Editor's Note from March 31, 2016
I’ve been thinking of starting a game on our subscribers’ page on Facebook: the person who identifies the best theme tying together the issue’s articles wins. We really don’t plan many theme issues here. They just kind of happen. (There are exceptions: We’ve got a great theme issue in the works.) In this issue, there’s a strong motif of exalting the lowly: Seth Ratliff celebrates the rare and obscure piratebush, I take a look at the value of fool’s gold, and Rebecca Randall wonders about the millions of organisms we haven’t even named yet.
There’s another theme: Names. When I read Seth’s pitch, I was most excited that the plant was called piratebush. (I love pirates, at least the imaginary, Long John Silverish kind.) Meanwhile, pyrite’s epithet is the focus of my article.
I’m curious about what other constellations you’ll find in this issue. But speaking of names: As I write this, Behemoth subscribers are in the final hours of naming our Facebook group. Meanwhile, the things subscribers are sharing—news about prehistoric Siberian unicorns, book recommendations, nature photos—are so much better than my News Feed. The emerging theme there isn’t hard to spot: It’s joy in discoveries that beg to be shared. If you haven’t joined yet, come on over.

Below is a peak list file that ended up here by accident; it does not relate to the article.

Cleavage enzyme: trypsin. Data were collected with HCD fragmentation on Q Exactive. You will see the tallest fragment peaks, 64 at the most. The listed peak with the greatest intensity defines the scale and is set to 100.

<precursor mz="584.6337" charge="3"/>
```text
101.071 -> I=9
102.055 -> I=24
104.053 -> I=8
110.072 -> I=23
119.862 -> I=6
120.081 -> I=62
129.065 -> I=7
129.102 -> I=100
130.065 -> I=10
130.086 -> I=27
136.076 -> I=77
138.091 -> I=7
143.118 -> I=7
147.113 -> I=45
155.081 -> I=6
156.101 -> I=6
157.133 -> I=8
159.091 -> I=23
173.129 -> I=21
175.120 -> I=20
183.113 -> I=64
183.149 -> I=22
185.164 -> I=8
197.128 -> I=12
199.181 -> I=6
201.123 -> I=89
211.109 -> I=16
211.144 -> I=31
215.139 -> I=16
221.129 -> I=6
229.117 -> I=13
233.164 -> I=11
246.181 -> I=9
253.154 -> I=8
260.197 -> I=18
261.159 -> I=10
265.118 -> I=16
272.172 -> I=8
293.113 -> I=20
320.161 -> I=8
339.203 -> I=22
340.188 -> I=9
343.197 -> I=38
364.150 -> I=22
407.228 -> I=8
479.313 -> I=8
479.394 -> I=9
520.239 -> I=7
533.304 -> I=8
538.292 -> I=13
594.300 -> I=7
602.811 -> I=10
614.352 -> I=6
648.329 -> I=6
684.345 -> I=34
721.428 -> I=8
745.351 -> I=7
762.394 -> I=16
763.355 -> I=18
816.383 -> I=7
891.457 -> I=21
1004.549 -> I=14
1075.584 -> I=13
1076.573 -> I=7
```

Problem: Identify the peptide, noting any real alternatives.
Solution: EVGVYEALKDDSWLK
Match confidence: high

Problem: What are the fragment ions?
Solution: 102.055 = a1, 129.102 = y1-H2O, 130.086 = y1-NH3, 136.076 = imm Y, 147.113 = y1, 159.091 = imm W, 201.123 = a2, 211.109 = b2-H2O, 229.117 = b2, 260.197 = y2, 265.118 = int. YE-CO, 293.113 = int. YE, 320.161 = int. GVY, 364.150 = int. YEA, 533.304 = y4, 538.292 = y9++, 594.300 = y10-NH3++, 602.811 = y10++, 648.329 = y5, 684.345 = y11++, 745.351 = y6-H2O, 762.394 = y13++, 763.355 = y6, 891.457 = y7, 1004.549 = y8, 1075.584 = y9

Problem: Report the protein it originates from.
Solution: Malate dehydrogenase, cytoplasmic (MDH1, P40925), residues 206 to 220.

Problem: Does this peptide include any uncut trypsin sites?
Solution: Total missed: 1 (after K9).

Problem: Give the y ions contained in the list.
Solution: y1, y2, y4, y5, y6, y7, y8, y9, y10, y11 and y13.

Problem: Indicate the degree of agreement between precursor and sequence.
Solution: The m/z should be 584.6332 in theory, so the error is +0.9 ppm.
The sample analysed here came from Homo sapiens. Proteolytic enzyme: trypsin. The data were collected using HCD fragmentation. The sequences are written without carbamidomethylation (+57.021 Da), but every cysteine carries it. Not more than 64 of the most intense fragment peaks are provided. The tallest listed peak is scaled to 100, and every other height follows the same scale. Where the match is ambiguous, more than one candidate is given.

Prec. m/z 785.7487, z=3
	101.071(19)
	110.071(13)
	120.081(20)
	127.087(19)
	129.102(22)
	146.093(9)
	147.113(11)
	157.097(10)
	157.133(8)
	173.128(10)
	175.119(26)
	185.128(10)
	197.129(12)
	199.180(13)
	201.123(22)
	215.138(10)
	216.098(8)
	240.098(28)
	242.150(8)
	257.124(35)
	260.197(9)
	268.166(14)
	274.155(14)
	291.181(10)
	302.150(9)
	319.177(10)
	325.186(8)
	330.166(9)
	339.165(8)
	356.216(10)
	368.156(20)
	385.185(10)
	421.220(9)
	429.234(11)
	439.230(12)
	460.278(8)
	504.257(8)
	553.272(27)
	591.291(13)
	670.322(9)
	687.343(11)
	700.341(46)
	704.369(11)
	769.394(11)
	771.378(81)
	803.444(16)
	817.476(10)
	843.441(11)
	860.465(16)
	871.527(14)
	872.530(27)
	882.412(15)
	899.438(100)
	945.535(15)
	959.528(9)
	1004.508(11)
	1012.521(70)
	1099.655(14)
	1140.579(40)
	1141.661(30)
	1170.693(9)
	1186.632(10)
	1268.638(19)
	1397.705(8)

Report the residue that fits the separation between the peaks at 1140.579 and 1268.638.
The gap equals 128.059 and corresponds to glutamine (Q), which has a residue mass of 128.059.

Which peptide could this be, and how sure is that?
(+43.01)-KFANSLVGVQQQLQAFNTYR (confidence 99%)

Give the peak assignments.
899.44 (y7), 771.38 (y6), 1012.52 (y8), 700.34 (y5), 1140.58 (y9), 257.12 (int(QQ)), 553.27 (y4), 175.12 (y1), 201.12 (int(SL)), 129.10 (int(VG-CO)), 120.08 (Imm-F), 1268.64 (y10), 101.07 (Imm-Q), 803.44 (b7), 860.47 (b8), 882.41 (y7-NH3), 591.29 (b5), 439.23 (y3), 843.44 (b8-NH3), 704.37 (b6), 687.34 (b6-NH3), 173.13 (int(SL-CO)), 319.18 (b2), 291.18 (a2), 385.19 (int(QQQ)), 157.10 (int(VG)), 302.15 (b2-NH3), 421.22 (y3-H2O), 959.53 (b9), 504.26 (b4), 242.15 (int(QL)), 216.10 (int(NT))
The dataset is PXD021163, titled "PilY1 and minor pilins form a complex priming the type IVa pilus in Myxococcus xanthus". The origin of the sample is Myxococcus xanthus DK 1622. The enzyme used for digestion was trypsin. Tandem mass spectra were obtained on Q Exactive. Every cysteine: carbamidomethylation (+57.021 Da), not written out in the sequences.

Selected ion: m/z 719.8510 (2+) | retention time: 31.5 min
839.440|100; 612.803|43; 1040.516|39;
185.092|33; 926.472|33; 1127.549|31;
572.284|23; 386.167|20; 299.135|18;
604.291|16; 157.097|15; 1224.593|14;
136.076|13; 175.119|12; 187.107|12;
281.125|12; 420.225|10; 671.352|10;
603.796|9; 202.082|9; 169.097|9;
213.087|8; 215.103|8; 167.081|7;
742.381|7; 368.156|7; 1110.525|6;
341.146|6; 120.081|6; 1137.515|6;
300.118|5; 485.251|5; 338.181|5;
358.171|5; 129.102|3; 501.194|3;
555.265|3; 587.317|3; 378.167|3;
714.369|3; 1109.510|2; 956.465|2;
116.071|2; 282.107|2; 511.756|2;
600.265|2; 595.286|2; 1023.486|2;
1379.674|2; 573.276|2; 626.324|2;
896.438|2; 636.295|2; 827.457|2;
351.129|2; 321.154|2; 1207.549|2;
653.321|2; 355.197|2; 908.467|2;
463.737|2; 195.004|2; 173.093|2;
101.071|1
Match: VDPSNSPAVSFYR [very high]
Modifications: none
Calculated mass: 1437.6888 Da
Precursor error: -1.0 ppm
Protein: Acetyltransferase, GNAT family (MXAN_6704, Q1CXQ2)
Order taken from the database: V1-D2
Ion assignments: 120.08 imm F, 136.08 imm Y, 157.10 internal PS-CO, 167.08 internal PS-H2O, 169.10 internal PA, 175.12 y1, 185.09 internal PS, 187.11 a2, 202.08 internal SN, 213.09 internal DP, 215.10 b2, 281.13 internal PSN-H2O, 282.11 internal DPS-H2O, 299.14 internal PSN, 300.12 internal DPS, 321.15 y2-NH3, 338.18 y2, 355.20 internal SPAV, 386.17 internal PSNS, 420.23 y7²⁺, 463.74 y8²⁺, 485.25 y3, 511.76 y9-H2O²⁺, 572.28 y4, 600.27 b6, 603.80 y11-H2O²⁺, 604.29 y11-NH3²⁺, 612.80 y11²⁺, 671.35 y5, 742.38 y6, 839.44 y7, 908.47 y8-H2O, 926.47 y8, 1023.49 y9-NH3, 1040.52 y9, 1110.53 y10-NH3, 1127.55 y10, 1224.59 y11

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- Our First Mission Isn’t Finished
There’s plenty left to name in the sometimes silly, always vast field of taxonomy. /
- The Surprising Riches of Fool’s Gold
Pyrite, the stone rejected as an imposter, is the cornerstone of the modern world. /
- Let Us Now Praise Obscure, Useless Plants
God and I delight in piratebush like he delights in me. /
- Fetal Heartbeat
“like the wings of millions of monarchs returned” /
- Wonder on the Web
Issue 45: Links to amazing stuff.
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